Global cases topped 10 million on June 28 and rose to 20 million on August 10. It took 43 days for the global caseload to jump from 10 million to 20 million and 38 days from 20 million to 30 million.
The Asian Development Bank (ADB) has said it is committed to partnering with developing economies in Asia and the Pacific to achieve their recovery goals from the COVID-19 pandemic.
“ADB will continue to earn your trust as a steadfast partner during the uncertain times we still face in our region as we build for a strong and lasting recovery,” President Masatsugu Asakawa said in an address to ADB’s Board of Governors on Friday.
He was speaking at the opening of the Business Session of the second part of ADB’s 53rd Annual Meeting of the Board of Governors held in a virtual and abbreviated format due to the pandemic.
ADB announced in April a $20 billion package to help its developing members address COVID-19.
This included rapid emergency grants and technical assistance to help governments meet urgent medical needs; a new COVID-19 Pandemic Response Option (CPRO), which is supporting countercyclical expenditure programmes; and assistance for the private sector.
ADB has so far committed about $11.2 billion in financial and technical assistance to fight the pandemic. It has also mobilised about $7.2 billion in cofinancing.
As the region moves forward toward recovery, Asakawa said ADB will build on its relationship with its members to support them in six key areas.
First, ADB will promote regional cooperation and integration to help members seize the opportunity that renewed globalisation can offer in a post-pandemic new normal.
“While there are some who suggest that recent border closures and travel restrictions are signs that globalisation has ground irreversibly to a halt, I do believe that globalisation will return, but it will take a different shape,” Asakawa said.
ADB will work with developing members to secure more diversified value and supply chains, and to promote regional public goods for better collective prevention of disease outbreaks, mitigation of climate change impacts, and enhancement of the regional financial safety net.
Second, since COVID-19 has contributed to an increase in income inequality and absolute poverty, ADB will strengthen investments in health, education, and social protection, which will better ensure safety and opportunities for all, while building the human capital that economies need to thrive in the long term.
Third, ADB will accelerate its efforts to tackle climate change in order to reach the goals established in its long-term Strategy 2030 — to reach $80 billion in cumulative climate investments and 75 percent of the total number of committed operations by 2030.
Fourth, ADB will invest in information technology and data for health; education; financing for micro, small, and medium enterprises; and remote work — while also addressing both the digital divide and cyber security.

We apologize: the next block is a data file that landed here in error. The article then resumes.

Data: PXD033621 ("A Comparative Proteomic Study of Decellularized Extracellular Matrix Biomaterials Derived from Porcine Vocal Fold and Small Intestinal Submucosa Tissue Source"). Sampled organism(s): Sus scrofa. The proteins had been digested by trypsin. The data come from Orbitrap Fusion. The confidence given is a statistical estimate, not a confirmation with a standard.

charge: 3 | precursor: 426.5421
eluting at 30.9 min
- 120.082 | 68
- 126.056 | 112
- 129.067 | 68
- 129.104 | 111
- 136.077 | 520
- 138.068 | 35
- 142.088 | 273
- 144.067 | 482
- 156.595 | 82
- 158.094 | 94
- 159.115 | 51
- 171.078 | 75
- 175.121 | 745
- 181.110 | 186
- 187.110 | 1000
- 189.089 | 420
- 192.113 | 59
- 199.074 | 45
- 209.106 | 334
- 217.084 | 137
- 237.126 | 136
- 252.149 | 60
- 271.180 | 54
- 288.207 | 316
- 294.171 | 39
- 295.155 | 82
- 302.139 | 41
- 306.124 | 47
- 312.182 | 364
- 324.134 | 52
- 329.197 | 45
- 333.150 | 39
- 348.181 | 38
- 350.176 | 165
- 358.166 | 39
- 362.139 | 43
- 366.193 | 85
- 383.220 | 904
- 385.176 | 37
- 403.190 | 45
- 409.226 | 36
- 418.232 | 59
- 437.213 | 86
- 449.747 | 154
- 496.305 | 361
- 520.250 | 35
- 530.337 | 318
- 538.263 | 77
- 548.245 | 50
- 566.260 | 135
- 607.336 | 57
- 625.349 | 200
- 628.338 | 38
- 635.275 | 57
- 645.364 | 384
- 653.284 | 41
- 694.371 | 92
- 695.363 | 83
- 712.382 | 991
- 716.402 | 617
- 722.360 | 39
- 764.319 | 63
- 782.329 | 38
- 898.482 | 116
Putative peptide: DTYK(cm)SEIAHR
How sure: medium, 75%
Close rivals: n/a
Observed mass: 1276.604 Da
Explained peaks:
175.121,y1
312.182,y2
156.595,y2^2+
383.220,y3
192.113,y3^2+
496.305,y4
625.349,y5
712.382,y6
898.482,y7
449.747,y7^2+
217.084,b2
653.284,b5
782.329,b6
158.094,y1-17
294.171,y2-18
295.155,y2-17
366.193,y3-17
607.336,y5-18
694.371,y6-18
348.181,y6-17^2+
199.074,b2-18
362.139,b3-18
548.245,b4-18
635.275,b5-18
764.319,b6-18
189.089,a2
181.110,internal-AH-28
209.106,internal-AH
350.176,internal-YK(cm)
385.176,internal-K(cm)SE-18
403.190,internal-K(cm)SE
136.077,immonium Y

Fifth, ADB will help its members strengthen domestic resource mobilisation through international tax cooperation, since all key areas of development require that governments improve their capacity to mobilise financial resources while managing debt sustainability.
And last, ADB will support the efforts of its developing members to secure safe and effective vaccines, and to formulate strategies for equitable delivery.
To accomplish this, ADB will continue to strengthen collaboration with the World Health Organization; the World Bank; GAVI, the Vaccine Alliance; vaccine experts; and pharmaceutical companies.
Over two days of online Annual Meeting events, ministers from ADB members, development and industry experts, journalists, and nongovernment organisations have discussed a range of issues confronting Asia and the Pacific. Other events today included the CNBC Debate, Resetting Asia: Technology, Investment, and Sustainability; and the Governor’s Seminar on Developing Asia Beyond the Pandemic.
The health authorities on Friday announced the detection of one new dengue case in the past 24 hours.
Currently, two dengue patients are undergoing treatment at hospitals.
Both of them are from the capital, a handout from the Directorate General of Health Services (DGHS) said.
According to DGHS, 442 people have been diagnosed with dengue since the beginning of this year. Among them, 439 have recovered.
Bangladesh witnessed a massive dengue outbreak last year when 101,354 people were hospitalised and 101,037 recovered.
Dengue killed 179 people last year, according to official figures.
Also read: 4 new dengue patients detected: DGHS
A woman, who gave birth at a clinic in Gaibandha, sold her baby for Tk 16,000 to foot her medical bills.
Amena Begum, wife of Shajahan Mia of sholagari village in Sadar upazila, went to a local hospital for delivery. Doctors there asked her to go to another hospital as she needed surgery.
On September 13, Shahjahan took his wife to Jamuna Clinic in Gaibandha where she gave birth.
Four days later, the clinic authorities asked them to pay a bill of Tk 16,000.
Unable to arrange money, the couple contacted a syndicate and sold their newborn for Tk 16,000.
Shahjahan said he gave his child to a man in Sadullapur to pay the clinic’s bill.
He declined to name the person who bought the baby.
Faridul Haque Sohel, the clinic’s owner, said he was unaware of the incident. He said the couple paid Tk 9,000 when they left the clinic.